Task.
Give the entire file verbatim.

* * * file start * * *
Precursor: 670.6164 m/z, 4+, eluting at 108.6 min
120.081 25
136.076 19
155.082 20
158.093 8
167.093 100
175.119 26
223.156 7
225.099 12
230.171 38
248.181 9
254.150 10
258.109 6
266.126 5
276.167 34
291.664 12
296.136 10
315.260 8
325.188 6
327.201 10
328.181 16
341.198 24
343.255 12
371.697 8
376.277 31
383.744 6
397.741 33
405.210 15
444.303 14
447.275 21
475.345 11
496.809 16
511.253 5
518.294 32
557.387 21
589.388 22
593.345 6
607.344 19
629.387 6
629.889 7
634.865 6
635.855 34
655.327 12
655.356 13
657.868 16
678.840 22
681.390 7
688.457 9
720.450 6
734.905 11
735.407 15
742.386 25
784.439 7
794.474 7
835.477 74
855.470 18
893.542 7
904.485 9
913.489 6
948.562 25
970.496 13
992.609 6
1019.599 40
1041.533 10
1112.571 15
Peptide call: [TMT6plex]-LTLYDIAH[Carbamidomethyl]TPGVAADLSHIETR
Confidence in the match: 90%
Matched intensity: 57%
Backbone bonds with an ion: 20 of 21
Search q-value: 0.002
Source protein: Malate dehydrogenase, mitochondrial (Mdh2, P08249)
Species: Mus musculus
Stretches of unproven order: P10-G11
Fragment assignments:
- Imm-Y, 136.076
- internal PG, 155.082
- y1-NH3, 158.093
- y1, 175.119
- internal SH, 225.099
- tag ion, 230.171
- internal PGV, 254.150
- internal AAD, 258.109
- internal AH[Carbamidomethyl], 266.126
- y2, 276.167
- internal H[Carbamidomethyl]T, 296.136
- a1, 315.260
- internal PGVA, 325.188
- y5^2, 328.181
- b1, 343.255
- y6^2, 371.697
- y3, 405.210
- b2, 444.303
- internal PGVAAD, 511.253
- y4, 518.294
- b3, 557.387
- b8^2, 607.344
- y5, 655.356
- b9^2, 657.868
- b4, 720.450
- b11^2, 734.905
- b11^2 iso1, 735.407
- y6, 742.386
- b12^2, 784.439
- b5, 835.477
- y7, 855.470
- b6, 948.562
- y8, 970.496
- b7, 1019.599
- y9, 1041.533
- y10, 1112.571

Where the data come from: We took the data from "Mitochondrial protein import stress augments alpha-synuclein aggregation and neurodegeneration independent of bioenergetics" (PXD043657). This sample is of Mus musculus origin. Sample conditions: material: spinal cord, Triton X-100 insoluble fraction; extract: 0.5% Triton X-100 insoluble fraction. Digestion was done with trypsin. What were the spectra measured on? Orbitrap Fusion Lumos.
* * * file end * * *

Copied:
Precursor: 670.6164 m/z, 4+, eluting at 108.6 min
120.081 25
136.076 19
155.082 20
158.093 8
167.093 100
175.119 26
223.156 7
225.099 12
230.171 38
248.181 9
254.150 10
258.109 6
266.126 5
276.167 34
291.664 12
296.136 10
315.260 8
325.188 6
327.201 10
328.181 16
341.198 24
343.255 12
371.697 8
376.277 31
383.744 6
397.741 33
405.210 15
444.303 14
447.275 21
475.345 11
496.809 16
511.253 5
518.294 32
557.387 21
589.388 22
593.345 6
607.344 19
629.387 6
629.889 7
634.865 6
635.855 34
655.327 12
655.356 13
657.868 16
678.840 22
681.390 7
688.457 9
720.450 6
734.905 11
735.407 15
742.386 25
784.439 7
794.474 7
835.477 74
855.470 18
893.542 7
904.485 9
913.489 6
948.562 25
970.496 13
992.609 6
1019.599 40
1041.533 10
1112.571 15
Peptide call: [TMT6plex]-LTLYDIAH[Carbamidomethyl]TPGVAADLSHIETR
Confidence in the match: 90%
Matched intensity: 57%
Backbone bonds with an ion: 20 of 21
Search q-value: 0.002
Source protein: Malate dehydrogenase, mitochondrial (Mdh2, P08249)
Species: Mus musculus
Stretches of unproven order: P10-G11
Fragment assignments:
- Imm-Y, 136.076
- internal PG, 155.082
- y1-NH3, 158.093
- y1, 175.119
- internal SH, 225.099
- tag ion, 230.171
- internal PGV, 254.150
- internal AAD, 258.109
- internal AH[Carbamidomethyl], 266.126
- y2, 276.167
- internal H[Carbamidomethyl]T, 296.136
- a1, 315.260
- internal PGVA, 325.188
- y5^2, 328.181
- b1, 343.255
- y6^2, 371.697
- y3, 405.210
- b2, 444.303
- internal PGVAAD, 511.253
- y4, 518.294
- b3, 557.387
- b8^2, 607.344
- y5, 655.356
- b9^2, 657.868
- b4, 720.450
- b11^2, 734.905
- b11^2 iso1, 735.407
- y6, 742.386
- b12^2, 784.439
- b5, 835.477
- y7, 855.470
- b6, 948.562
- y8, 970.496
- b7, 1019.599
- y9, 1041.533
- y10, 1112.571

Where the data come from: We took the data from "Mitochondrial protein import stress augments alpha-synuclein aggregation and neurodegeneration independent of bioenergetics" (PXD043657). This sample is of Mus musculus origin. Sample conditions: material: spinal cord, Triton X-100 insoluble fraction; extract: 0.5% Triton X-100 insoluble fraction. Digestion was done with trypsin. What were the spectra measured on? Orbitrap Fusion Lumos.